An 18th Century Kabuki Performance
A trip to the theatre might not be the most obvious way to spend some of your time in Tokyo – but be assured that Japan has theatre unlike that found anywhere else. ‘Noh’ is the oldest and most revered style of Japanese drama, full of highly codified aesthetic principles and subtle word play. Historically it was performed exclusively for the samurai and other members of Japan’s elite, and its minimalist principles were refined over the course of many generations. It can provide wondrous satisfaction for those sophisticated enough to understand it, but unfortunately, to anyone without an in depth knowledge of the art form, it’s more likely to appear dull and boring.
Fortunately, ‘Kabuki’, another form of Japanese theatre, this time aimed at the common people, developed in parallel to Noh. Kabuki is even more distinctive and unique, and, better still, no prior education is needed to appreciate it. In many ways it is the opposite to Noh – gaudy and dramatic rather than subtle and refined. Actors wear elaborate colourful costumes and bright face masks, and express the nature and meanings of their characters using exaggerated poses and gestures. All roles are played by men, but so skilfully do they control their gestures and voices, that it’s often hard to believe that the female characters aren’t played by real women. Kabuki actors are also masters of vocal expression, so much so that much of the meaning of a Kabuki play can be picked up without understanding any of the words themselves. Each performance is accompanied by a small orchestra using traditional Japanese instruments, making Kabuki a true visual and auditory feast.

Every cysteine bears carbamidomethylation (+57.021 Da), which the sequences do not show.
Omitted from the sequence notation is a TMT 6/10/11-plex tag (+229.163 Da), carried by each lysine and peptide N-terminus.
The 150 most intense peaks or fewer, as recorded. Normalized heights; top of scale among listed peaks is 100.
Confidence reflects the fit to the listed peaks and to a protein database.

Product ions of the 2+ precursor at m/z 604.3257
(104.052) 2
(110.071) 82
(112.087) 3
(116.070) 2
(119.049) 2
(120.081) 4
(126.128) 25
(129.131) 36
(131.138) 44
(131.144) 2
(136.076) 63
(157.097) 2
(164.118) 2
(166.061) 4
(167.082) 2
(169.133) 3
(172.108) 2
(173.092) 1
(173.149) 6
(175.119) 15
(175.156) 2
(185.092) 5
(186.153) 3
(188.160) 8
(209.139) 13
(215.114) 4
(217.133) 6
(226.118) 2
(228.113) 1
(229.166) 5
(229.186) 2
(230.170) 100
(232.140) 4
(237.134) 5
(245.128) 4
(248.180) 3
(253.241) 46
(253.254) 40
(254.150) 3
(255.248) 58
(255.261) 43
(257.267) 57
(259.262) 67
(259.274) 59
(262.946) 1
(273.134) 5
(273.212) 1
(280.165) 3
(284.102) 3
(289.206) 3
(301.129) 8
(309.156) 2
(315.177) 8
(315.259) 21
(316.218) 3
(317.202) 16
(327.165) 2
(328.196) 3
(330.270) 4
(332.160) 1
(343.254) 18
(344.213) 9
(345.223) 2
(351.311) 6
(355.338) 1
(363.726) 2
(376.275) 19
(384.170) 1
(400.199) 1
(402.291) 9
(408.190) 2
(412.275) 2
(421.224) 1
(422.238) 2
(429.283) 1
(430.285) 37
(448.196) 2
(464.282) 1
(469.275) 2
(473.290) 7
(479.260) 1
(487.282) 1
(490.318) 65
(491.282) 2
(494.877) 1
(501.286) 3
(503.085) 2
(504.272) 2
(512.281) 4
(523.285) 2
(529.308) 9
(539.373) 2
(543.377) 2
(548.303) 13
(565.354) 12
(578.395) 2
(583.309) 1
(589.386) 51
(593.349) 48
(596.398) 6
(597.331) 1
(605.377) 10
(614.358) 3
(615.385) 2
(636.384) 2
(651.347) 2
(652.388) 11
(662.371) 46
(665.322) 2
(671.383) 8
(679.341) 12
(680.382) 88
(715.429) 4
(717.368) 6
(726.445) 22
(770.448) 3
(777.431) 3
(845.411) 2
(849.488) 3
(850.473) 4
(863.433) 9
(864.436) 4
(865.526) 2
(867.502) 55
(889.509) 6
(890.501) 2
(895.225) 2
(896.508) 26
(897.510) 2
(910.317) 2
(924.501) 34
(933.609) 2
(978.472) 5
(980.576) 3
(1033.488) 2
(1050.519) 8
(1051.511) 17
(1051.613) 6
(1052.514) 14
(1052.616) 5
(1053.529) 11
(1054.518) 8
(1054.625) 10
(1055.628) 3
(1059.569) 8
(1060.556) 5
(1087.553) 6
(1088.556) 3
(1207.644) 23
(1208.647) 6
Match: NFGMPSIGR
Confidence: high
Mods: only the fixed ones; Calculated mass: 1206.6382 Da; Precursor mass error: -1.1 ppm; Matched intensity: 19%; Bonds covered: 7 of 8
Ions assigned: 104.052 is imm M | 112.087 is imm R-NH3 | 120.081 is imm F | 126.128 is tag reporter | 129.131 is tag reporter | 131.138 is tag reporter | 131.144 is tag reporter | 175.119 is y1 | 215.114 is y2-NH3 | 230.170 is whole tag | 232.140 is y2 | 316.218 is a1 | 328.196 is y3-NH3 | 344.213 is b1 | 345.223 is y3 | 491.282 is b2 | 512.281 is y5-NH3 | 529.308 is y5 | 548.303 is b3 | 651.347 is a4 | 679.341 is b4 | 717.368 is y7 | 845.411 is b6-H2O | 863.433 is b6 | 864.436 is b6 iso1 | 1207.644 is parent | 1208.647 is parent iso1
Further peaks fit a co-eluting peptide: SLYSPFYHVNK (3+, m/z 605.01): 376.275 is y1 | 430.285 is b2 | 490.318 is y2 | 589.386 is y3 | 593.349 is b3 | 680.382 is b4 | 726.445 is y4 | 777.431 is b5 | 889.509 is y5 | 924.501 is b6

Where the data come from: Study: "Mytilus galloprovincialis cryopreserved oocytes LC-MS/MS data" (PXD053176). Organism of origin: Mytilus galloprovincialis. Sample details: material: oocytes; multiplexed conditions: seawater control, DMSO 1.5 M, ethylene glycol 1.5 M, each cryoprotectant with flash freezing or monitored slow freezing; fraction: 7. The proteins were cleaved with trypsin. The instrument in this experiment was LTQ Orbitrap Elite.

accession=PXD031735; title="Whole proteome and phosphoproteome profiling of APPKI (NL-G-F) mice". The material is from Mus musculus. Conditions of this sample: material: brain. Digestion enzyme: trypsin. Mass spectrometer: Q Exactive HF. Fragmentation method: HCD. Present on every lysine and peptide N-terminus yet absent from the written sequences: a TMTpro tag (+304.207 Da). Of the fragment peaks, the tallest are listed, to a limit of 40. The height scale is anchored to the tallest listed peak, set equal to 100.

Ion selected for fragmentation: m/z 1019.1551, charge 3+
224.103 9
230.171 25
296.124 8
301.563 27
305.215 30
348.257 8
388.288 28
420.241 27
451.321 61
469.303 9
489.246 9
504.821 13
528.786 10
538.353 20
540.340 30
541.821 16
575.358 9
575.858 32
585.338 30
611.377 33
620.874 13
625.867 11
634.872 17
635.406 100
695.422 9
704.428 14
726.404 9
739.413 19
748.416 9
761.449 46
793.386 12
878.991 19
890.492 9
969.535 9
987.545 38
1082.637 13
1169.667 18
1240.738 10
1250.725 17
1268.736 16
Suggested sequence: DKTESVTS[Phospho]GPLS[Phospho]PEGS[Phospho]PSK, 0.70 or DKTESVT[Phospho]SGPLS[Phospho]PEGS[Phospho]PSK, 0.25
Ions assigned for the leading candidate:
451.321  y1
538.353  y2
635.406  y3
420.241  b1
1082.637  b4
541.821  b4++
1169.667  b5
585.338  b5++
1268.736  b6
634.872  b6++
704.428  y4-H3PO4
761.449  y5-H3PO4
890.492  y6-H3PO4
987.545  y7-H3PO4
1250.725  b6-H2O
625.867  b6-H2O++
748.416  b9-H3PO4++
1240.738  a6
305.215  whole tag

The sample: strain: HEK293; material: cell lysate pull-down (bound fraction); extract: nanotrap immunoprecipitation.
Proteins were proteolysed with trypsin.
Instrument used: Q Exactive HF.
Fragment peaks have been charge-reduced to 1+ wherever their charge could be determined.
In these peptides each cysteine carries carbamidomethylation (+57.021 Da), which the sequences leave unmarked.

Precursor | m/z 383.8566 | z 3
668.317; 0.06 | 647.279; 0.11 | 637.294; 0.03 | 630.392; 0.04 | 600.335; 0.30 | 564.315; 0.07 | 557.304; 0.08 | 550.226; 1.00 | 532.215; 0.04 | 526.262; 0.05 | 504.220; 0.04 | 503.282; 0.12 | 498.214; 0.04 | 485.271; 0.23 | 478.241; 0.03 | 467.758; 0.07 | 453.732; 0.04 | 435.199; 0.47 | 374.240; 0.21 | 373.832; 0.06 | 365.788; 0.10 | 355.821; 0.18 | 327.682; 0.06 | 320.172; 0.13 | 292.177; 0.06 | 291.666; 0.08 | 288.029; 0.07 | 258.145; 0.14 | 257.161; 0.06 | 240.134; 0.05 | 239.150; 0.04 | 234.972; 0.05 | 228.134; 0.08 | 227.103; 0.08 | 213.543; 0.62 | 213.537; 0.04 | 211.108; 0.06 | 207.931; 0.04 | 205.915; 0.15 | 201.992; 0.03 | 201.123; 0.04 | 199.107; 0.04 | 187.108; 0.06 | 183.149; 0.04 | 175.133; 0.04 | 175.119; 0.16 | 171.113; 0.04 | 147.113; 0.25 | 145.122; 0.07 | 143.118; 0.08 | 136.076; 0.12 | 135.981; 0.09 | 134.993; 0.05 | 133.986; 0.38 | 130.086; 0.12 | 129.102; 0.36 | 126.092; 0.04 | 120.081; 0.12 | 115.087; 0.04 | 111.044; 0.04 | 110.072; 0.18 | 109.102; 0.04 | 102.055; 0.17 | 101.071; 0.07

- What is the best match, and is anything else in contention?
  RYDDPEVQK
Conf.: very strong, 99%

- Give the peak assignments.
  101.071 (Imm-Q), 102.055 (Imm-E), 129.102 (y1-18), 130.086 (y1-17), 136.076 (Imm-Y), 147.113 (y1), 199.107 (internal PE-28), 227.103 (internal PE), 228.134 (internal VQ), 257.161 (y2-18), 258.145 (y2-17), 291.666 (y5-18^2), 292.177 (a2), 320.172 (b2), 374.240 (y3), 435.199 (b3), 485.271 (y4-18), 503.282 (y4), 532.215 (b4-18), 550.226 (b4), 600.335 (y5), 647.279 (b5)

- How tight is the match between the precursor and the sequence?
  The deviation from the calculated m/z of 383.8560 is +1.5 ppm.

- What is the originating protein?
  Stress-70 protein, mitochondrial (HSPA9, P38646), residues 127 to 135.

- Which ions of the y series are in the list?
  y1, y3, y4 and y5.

A key feature of Kabuki is dramatic changes and sudden revelations. Instead of lowering a curtain to allow a change of scene, the whole stage revolves revealing new scenery and actors. Without warning, a character can rise onto the stage through a trapdoor, or fly into the air on a harness. Characters may suddenly reveal their true nature by pulling off their costume Scooby Doo fashion to reveal a new one underneath, and they can do this so smoothly and swiftly that it can seem like a magical transformation. Added to this is the extensive use of props, extravagant scenery, and even acrobatics, making any Kabuki play a spectacle you’re not likely to forget in a hurry.
And so we get to Kabuki-za, Japan’s most famous and grandest Kabuki theatre, dating from 1899 – except that it’s been destroyed and rebuilt four times since then – once by fire, once by earthquake, once by war, and once so a skyscraper could be built on top of it. This is a story typical of most other historical buildings around the country. Don’t worry about not being able to understand anything – the language used in Kabuki plays is so old fashioned that most Japanese people can’t understand it either. The solution? Rent a headset so you can receive an excellent translation into English – along with some background explanations of the cultural context. Japanese people need to use the same headsets to translate old Japanese into modern. Now, when Japanese people decide to do something, they do it properly – no half measures – and Kabuki is no exception: shows typically last about 4 hours! Matinees start at about 11am, and evening shows at around 4pm. If that all sounds too much for you, tickets to watch a single act from the 4th floor gallery go on sale on the day of the performance, but turn up early as they often sell out fast.
Access: Kabuki-za is right in front of Higashi Ginza Station, which is on the Hibiya and Asakusa subway lines.
Web: You can book tickets and get more information about Kabuki-za here.
The Art of Kabuki by Samuel L. Leiter. If you want to understand Kabuki more deeply, this is the book for you. It’s a collection of five Kabuki plays, along with photos and a wealth of background information.
The Sounds of Kabuki by Ijyuuro Yoshimura and Shinzo Fujita. There's no need to review this one, as you can listen to it on the Amazon website and make up your own mind. I bet you've never heard anything like it before!
Kabuki Costumes Paper Dolls by Ming-Ju Sun. Do you remember those paper costumes that you used to dress up cardboard cut-outs with when you were a kid? Here's your chance to relive the experience while pretending to educate yourself about Japanese high culture. What could be more fun? Alternatively, if you know a top quality Kabuki-related book that I could put here, please let me know.Golden Gai Tsukiji